News Column

Diversity in the Big City

June 2002, HISPANIC BUSINESS magazine

Vivienne Heines

We’re living in a changing world demographically. To be successful, we have to incorporate those changes into our company,” says Oscar Gomez, vice-president of diversity for Verizon Communications in New York City. “We are striving to be the company that everyone wants to come work for.” Diversity among employees has emerged as a top priority for being “the company that everyone wants to work for,” according to a new study from The New York Times. The survey, conducted in March 2002, reveals that both hiring managers and job seekers in the New York metro area strongly associate diversity with equal opportunity and fairness, and they believe diversity makes for a good workplace. Other key findings from the survey:• Caucasian job seekers were more likely to associate fairness with diversity (93 percent) than were job seekers of other races (78 percent).
• The vast majority of those surveyed (94 percent) would prefer to work in a diverse workplace, and 77 percent said they will look for a diverse workplace in their next job.
•More than half of the job seekers (57 percent) felt that workplace diversity is more of an issue in the New York area than in other parts of the country. A major impetus behind the study was to determine the effects of September 11 on diversity. The survey found that a majority of job seekers (58 percent) and nearly half of hiring managers (44 percent) say September 11 has affected workplace diversity in the greater New York metropolitan area. Eighteen percent of job seekers and 12 percent of hiring managers believe there is more workplace discrimination since the terrorist attack. Despite that assessment, nearly half of hiring managers (48 percent) believe workplaces will be more diverse one year from now, while more than a quarter of job seekers (29 percent) agree. In the aftermath of the tragedy, “smart companies will redouble their efforts with regard to training employees and managers [in] tolerance of religious and social differences,” says Gilbert Casellas, former chairman of the Equal Employment Opportunity Commission and a board member of the Hispanic Federation, a New York–based group of Hispanic health and human services organizations. Roberto Llamas, global head of human resources for the investment firm Lehman Bros., says his company had two floors in the north tower of the World Trade Center. In the months afterward, the employees had to find new office space while dealing with the shock of what occurred. “Putting our business back together and getting work space really preoccupied us,” Mr. Llamas recalls. “We haven’t noticed any backlash or thinking differently about people,” he adds. At Verizon, officials took a proactive approach to the tragedy, Mr. Gomez reports. The company’s office next to the World Trade Center supported 200,000 voice lines and 3 million private lines before September 11. “We communicated with all our employees and reiterated our zero-tolerance code of business conduct with respect to different religions,” Mr. Gomez says. “Even though it was tragic, it brought us together as a company.” The diversity message has melded into the firm’s business plan, compensation package, and leadership development programs. Verizon officials made diversity a high priority two years ago when the company was born from the merger of Bell Atlantic Corp. and GTE Corp. Often, women and minorities are among the first to be laid off during a merger and subsequent downsizing, but Verizon officials were determined not to allow that to happen, according to Mr. Gomez. To justify the long-term business wisdom of Verizon’s policies, Mr. Gomez cites research on diversity and performance. A Fortune magazine report claims that the companies rated best for minorities to work for outperformed the Standard & Poor’s 500 on a three-year basis. Another study, conducted by the American Management Association, found that sales revenues increased as companies added women and minorities to their workforces. For Mr. Gomez, the logic is simple. “We are striving for our employee base to look like our customer base,” he says. “The telecommunications industry has become very competitive. The company that is going to be successful is the company that keys in on its marketplace.”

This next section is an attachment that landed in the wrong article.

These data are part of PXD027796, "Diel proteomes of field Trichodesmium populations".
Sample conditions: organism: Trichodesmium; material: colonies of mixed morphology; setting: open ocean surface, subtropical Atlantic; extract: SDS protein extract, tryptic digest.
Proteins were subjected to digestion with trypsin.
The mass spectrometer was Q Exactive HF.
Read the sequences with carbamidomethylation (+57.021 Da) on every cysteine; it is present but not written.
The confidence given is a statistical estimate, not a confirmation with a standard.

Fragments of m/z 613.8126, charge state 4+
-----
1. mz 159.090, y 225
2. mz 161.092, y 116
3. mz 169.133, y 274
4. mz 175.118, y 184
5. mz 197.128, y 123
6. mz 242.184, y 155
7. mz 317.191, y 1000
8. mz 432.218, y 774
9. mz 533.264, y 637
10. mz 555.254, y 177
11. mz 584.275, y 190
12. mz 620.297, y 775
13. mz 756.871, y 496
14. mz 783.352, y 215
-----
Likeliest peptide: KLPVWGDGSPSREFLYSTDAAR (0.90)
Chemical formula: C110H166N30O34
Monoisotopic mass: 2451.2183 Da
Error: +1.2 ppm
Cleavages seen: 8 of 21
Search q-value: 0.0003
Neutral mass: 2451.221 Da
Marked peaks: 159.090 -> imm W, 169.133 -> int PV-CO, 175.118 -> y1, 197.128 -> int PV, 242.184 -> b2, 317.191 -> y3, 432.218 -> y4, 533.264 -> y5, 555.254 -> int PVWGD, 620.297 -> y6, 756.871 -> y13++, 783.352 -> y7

Source: HISPANIC BUSINESS magazine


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